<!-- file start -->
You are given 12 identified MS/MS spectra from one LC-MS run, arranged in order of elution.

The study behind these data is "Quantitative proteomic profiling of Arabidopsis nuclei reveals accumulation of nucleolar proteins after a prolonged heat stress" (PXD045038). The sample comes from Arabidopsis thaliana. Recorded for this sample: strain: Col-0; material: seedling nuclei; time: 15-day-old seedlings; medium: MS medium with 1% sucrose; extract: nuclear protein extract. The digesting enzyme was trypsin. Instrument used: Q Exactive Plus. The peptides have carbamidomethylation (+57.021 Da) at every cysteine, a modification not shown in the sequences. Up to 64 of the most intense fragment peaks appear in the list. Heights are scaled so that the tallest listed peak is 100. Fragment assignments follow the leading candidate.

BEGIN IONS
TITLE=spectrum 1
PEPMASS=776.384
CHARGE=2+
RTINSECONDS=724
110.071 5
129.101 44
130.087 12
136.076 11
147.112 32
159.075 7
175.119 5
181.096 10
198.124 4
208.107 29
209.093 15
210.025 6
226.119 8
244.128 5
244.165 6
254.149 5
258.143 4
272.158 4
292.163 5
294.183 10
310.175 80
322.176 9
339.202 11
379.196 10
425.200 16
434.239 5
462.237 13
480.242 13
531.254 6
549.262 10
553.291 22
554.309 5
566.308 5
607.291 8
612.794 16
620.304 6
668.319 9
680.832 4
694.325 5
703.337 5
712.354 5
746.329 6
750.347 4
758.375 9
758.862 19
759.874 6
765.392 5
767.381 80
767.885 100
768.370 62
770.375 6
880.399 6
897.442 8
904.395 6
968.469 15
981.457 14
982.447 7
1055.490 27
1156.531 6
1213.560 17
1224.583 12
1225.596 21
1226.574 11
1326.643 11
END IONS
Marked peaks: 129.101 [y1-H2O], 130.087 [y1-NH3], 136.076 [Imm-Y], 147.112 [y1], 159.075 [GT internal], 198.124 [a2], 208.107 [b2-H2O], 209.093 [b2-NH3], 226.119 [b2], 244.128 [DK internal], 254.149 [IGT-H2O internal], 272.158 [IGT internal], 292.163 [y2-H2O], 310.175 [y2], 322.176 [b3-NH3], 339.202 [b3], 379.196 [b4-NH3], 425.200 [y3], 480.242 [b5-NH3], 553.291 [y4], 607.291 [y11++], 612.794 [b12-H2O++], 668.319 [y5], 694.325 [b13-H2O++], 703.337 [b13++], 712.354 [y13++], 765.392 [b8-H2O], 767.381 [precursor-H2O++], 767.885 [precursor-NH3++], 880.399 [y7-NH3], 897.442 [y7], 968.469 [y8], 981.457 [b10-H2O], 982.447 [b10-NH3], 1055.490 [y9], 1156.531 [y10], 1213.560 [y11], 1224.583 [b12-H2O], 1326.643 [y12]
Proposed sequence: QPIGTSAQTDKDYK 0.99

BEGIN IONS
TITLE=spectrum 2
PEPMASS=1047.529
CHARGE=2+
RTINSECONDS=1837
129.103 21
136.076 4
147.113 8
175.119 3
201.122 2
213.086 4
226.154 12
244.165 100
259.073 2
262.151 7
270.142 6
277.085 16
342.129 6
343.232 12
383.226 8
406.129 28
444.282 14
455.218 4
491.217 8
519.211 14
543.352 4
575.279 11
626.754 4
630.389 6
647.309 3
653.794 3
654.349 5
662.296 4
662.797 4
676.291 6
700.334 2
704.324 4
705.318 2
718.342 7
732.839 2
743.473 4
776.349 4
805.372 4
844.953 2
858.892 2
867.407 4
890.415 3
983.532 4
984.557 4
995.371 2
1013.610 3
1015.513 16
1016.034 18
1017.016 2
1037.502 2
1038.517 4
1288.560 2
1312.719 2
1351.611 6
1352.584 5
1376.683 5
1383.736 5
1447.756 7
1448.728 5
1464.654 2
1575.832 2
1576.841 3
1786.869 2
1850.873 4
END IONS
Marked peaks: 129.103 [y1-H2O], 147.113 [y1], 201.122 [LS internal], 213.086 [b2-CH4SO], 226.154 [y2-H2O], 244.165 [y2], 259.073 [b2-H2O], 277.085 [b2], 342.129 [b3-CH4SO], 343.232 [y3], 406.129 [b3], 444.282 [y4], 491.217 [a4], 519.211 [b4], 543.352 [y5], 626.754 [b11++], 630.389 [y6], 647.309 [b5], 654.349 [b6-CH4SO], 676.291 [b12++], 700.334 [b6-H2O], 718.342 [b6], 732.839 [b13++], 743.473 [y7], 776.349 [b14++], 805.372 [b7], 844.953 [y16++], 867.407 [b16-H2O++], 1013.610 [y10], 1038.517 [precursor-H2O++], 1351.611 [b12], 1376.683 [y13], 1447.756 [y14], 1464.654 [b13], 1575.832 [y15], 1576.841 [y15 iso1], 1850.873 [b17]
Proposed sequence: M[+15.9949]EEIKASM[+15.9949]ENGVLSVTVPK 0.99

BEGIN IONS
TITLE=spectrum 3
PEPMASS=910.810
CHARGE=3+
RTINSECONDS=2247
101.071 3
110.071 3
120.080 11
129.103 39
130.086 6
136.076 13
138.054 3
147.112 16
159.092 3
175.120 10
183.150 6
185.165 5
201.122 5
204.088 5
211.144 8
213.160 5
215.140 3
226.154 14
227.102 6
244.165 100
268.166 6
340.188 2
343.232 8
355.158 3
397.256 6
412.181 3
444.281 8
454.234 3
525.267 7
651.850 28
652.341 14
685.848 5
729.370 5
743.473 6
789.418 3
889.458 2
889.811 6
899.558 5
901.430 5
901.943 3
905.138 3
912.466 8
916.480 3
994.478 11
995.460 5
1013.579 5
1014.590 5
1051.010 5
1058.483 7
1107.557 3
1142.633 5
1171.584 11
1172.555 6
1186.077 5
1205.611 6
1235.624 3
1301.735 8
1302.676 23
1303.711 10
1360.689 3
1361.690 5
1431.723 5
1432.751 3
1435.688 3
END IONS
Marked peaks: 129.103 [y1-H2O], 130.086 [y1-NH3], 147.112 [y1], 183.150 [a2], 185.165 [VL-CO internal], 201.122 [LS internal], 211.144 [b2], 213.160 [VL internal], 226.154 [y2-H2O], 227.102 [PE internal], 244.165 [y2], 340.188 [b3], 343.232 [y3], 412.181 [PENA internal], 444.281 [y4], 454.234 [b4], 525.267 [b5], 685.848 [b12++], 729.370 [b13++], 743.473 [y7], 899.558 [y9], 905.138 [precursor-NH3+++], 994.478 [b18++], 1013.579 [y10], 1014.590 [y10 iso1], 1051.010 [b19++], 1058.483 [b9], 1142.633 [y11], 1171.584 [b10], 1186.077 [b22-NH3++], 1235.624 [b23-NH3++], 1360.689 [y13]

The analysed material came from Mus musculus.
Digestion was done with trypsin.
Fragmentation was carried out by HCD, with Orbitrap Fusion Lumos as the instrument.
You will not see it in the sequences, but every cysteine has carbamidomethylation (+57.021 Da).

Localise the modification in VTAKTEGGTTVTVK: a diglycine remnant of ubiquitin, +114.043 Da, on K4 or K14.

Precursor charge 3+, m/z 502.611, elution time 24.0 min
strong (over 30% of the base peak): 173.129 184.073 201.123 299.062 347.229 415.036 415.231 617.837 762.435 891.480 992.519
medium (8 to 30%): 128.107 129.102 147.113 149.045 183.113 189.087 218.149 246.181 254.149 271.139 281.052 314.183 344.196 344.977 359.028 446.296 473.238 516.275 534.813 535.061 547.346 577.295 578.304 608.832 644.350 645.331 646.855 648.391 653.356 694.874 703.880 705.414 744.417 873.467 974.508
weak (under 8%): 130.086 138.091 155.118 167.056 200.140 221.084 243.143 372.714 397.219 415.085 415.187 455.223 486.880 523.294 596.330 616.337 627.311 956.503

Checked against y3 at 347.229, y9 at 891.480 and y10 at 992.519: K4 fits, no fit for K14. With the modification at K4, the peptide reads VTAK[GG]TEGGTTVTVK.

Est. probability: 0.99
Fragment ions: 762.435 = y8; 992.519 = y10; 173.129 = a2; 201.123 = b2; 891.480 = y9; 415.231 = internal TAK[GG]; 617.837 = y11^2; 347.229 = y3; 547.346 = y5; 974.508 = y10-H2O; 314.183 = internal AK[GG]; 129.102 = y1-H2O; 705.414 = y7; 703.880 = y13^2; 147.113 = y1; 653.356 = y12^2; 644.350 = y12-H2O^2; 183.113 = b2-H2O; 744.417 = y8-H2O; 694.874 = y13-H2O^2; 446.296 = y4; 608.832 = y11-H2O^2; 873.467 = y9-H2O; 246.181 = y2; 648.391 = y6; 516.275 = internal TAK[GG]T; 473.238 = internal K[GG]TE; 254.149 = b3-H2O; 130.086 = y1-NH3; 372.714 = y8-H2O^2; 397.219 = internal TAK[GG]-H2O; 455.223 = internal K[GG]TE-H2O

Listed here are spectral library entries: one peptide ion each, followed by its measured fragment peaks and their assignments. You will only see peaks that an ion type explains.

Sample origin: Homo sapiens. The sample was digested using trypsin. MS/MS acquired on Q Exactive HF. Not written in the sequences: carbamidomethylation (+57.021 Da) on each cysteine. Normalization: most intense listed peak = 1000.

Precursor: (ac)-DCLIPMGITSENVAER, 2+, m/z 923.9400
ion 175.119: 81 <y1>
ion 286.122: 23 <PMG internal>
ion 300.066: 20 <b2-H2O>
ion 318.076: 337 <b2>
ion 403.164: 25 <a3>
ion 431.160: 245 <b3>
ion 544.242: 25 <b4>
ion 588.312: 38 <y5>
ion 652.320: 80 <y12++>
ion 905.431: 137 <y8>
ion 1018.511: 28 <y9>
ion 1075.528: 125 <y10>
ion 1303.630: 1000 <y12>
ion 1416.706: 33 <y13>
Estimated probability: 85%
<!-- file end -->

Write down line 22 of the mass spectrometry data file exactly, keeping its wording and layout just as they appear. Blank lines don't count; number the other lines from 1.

244.165 6